This project challenges students to get to know history one person at a time, honoring each activist’ courage and valuing the perspective gained by listening to their story in their own words. We often tell students, “You’ve got to tell your own story or else someone’s gonna tell it for you,,,, and they’re gonna get it wrong.” Too often the story of people who have told their own stories are set upon righting the record. It’s up to us to hear them out to celebrate their legacies.


This project begins with the students’ sections of an oral history. We recommend our own archive at https://archives.jacksoncenter.info/ . There, they’ll find more than 200 oral histories from the neighbors of Northside and nearby neighborhoods, home to a historically Black community in Chapel hill, North Carolina. Chapel Hill saw the first sit-ins in 1960s, just weeks after the sit-ins down the road in Greensboro launched the national movement. What makes this archive unique is that it contains oral histories of people who were often high schoolers at the time, not college students, and the tight=knit community in which they lived is a focal point of many of their narratives. Activism, in many cases was born out of a community bound by faith and interpersonal networks of caring in which kids were taught self-worth and respect for others. Other archives include UNC’s collection, Documenting the American South at https://docsouth.unc.edu/  , the SNCC Digital Gateway at  https://snccdigital.org/about/sncc-digital-gateway/ and  many more. Encourage your students to look for oral histories of local activists.


This project has two parts:

  1. The artists component in which students create original art to convey a message inspired by an oral history.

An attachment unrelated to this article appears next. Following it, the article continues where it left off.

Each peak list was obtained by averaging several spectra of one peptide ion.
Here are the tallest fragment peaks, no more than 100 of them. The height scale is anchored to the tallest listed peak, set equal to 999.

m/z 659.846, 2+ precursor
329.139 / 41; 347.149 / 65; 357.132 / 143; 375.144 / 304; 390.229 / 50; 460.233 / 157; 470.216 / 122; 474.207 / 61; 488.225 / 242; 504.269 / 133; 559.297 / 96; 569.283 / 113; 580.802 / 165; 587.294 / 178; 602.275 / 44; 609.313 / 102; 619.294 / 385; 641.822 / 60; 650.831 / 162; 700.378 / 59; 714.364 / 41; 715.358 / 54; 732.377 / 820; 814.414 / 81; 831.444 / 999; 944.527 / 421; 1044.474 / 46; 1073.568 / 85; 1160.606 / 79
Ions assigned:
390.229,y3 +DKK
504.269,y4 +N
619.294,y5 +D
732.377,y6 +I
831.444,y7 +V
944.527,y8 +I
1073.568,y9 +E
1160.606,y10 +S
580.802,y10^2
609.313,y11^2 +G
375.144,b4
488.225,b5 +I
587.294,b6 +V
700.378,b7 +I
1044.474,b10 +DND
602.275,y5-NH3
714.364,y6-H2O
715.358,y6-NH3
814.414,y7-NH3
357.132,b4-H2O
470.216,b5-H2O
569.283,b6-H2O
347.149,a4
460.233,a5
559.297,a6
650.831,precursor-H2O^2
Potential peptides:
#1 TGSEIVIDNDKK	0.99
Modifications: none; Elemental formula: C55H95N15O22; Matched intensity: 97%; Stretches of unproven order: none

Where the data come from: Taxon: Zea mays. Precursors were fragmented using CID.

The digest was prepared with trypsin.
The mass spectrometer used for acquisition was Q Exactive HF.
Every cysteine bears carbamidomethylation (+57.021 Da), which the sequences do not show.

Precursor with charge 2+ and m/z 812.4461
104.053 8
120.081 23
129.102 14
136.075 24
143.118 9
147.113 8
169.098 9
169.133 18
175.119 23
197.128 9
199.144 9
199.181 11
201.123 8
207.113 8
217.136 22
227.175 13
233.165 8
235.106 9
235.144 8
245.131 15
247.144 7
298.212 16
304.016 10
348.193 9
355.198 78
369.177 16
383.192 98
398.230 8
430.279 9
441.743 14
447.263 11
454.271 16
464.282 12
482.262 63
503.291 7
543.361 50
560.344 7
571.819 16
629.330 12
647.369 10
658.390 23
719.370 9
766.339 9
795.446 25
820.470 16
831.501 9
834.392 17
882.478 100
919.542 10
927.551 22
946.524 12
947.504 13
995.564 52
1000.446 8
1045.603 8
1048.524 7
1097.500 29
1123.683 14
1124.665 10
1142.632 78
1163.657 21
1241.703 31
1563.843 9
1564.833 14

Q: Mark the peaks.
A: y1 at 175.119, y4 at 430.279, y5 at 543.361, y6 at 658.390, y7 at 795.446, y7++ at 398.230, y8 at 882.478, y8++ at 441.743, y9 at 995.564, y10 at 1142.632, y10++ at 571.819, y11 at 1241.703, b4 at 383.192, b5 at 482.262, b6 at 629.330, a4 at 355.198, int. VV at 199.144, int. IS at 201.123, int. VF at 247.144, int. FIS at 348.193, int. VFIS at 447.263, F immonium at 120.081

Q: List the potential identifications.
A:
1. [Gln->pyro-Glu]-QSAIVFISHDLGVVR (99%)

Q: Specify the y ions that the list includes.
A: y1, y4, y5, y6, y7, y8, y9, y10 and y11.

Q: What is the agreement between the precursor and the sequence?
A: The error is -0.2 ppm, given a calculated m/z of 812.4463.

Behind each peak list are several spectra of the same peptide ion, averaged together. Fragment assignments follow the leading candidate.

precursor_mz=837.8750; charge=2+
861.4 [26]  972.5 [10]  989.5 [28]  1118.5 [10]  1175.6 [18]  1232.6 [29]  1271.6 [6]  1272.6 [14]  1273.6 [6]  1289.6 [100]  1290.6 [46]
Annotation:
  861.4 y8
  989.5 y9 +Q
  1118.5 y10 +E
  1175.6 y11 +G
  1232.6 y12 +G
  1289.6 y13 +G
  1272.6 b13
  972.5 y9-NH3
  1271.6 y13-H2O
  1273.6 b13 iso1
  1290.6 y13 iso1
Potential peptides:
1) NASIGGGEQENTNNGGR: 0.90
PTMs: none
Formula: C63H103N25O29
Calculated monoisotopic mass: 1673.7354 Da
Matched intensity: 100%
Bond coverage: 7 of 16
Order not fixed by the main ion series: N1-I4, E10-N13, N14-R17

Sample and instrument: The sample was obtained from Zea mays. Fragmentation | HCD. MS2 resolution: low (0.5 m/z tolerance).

2. The written component which will explain the process of creating an original artwork and the contribution the original art makes to the telling of Civil Rights history. Students can consider: What about your chosen oral history inspired you? Why did you choose the medium you chose? How do you think your artwork conveys an aspect of Civil Rights history and its legacy?


In this project, students will be interviewing elders about their teen years. Teachers can tell students:

Identify either (1) elders who grew in Northside or (2) elders you know in your family or being in your neighborhood.


Begin by checking out our slideshow, How to Do Oral History. Once you have identified a person or people to interview, do some background research on them, finding out as much s you can about their biography and the time and places in which they spent their teens. Then come up with some narrative, lyrical, and reflecting questions to ask. Set ip an interview time and place and, when you go, don’t forget to bring a recorder r download a recording app to your phone. Before you begin the interview, give your interviewee a copy of Your Story, Your Rights. Give them time to read over it and sign it, making any changes they want to make. When you’re ready to begin, make sure your recorder is on and recording! Remember to let them do the talking and see where your conversation leads! The stories should include first dates, first love, first jobs, first cars, health, music, artists, sports and other assorted topics of the teen life.


We strongly encourage teachers to create a site which students can upload their interview summaries and audio recordings. An example of such site can be found by clicking here.

Teachers: access the teacher surveys from 2020-21 by  clicking here!